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Farmers should drive climate-proofing, report finds
  • Farmers should drive climate-proofing, report finds

Copyright: Flickr/Tri Saputro/CIFOR

Speed read

  • Africa boasts many community-led initiatives to climate-proof its crops

  • Bottom-up change may help smallholder farmers adapt to coming climate change

  • But to succeed in doing so, the farmers will need more cash and support

African smallholder farmers should be given financial, technical and political support to help climate-proof their food production, a report says.
Community-led initiatives that combat desertification, flooding and drought are widespread across Africa but need to be significantly scaled up and backed with research to avert the spiralling threat of food insecurity, according to the Montpellier Panel's assessment, published today (25 September).

“Change will come from the bottom up as local people take action for themselves.”

 Ramadjita Tabo, International Crops Research Institute


"Change will come from the bottom up as local people take action for themselves," says Ramadjita Tabo, one of the study's authors and head of the West and Central African hub of the International Crops Research Institute for the Semi-Arid Tropics in Niamey, Niger. 
Africa is set to bear the brunt of climate change as temperatures could soar by up to six degrees Celsius by the end of the century. Shrinking crop yields in the face of the extreme weather could wipe out between two and seven per cent of the continent's GDP in the same period, according to the UN.
Although smallholders will suffer the worst effects, they aren’t just victims, says the Montpellier Panel, a group of European and African agriculture researchers based at Imperial College London in the United Kingdom. Farmers can be the pioneers of more sustainable and innovative ways of food production by using appropriate mitigation and adaptation strategies, the report states.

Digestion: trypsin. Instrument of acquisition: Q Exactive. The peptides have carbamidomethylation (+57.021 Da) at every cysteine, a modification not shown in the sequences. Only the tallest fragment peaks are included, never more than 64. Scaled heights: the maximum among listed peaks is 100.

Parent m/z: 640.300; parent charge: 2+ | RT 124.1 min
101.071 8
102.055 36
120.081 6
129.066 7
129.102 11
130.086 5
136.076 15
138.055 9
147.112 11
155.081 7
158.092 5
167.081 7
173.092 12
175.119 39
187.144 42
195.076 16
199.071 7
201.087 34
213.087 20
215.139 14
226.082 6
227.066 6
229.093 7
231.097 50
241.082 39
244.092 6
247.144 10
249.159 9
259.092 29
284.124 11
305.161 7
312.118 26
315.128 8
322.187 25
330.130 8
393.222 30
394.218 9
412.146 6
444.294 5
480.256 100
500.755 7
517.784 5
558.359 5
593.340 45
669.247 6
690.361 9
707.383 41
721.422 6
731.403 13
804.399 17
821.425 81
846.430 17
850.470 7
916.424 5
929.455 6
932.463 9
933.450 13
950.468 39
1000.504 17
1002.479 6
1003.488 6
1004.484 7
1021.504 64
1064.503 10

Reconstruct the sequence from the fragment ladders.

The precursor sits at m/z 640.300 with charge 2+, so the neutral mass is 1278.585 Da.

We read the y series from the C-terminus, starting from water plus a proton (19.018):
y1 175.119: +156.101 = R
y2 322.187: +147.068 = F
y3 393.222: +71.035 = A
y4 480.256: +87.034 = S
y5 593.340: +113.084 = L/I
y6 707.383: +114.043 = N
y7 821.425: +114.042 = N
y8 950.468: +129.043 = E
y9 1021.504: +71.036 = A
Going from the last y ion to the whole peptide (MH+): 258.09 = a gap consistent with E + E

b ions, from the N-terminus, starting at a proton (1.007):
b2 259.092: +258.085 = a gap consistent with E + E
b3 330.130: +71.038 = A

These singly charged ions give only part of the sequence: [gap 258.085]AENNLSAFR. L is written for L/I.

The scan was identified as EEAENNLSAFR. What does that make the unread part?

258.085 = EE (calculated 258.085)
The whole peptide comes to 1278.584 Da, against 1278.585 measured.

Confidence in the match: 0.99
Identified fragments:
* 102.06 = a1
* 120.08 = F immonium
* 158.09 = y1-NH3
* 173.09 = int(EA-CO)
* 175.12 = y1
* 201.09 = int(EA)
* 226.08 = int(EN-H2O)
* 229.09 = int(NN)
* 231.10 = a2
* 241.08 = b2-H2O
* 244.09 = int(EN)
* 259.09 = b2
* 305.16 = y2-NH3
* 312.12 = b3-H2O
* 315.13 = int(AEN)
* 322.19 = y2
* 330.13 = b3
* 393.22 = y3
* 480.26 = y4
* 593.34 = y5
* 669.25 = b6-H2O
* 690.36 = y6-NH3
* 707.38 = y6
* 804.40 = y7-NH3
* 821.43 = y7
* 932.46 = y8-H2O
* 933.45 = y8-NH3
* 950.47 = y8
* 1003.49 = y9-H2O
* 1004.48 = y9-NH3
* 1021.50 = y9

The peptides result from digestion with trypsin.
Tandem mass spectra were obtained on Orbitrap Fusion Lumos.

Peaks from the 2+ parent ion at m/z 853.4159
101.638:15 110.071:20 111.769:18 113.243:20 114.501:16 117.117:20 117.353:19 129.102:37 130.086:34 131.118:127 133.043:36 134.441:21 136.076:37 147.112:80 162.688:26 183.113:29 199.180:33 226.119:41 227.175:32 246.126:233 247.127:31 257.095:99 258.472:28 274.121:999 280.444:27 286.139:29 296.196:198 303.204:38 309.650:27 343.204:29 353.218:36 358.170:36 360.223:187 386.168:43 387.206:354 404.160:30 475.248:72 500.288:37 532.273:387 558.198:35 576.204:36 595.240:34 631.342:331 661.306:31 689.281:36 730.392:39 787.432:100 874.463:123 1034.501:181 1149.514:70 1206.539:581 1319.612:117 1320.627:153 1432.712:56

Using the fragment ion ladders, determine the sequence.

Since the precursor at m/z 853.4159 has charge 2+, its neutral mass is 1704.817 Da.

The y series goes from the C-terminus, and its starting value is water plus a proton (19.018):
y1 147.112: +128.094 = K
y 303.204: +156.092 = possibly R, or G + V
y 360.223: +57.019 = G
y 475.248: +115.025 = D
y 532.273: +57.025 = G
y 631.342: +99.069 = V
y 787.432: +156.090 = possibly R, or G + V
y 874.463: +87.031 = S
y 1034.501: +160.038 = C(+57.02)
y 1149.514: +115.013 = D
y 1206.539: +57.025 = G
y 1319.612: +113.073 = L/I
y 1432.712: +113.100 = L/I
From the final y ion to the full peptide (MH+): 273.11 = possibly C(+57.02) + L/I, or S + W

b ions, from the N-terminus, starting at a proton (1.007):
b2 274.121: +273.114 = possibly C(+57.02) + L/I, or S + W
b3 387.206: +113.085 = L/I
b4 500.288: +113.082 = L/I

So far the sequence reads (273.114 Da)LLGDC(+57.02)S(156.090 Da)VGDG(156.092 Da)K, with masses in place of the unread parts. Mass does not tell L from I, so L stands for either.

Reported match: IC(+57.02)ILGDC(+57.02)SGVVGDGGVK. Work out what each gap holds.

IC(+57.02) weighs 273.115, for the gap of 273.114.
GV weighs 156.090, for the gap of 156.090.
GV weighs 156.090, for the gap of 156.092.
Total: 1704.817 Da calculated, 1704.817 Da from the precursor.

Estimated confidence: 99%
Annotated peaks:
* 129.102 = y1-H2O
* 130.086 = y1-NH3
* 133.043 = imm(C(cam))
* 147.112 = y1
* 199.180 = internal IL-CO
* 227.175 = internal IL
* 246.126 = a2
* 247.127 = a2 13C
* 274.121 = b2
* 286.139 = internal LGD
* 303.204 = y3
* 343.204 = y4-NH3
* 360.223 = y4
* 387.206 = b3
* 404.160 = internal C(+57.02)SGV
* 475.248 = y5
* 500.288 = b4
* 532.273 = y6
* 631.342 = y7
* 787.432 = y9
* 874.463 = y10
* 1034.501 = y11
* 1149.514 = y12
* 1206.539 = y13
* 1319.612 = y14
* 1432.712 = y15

For instance, changes farmers make to their work by adopting renewable energy and improving education and technological skills could improve resource management in other areas such as water and nutrition, say the report’s authors.
Involving whole communities in farming innovation speeds up adaptation to climate change and this is an area where Africa can teach lessons to other continents, says Tabo. Thanks to combining modern science with traditional knowledge and beliefs, community-led projects are thriving here, he says.
But Aliou Diouf, a programme officer from development organisation ENDA Energy, stresses that the impact of such projects is still limited, as many governments are failing to establish the right financing and infrastructure to scale up these approaches.
In addition to financing and government support, the report’s authors highlight several other obstacles to getting smallholders involved in farming innovation.
These include the need to gather better nutritional data and improve scientific understanding of how crops respond to climate change. Governments must also spend more money on meteorological services to warn farmers of extreme weather events, says the report.
The already widespread use of mobile phones in Africa – around 75 per cent of Africans have one – offers the perfect way to get these data in farmers' hands, the report says. Information and communication technologies can also help farmers gain access to new markets and technologies, and showcase different farming practices, it says.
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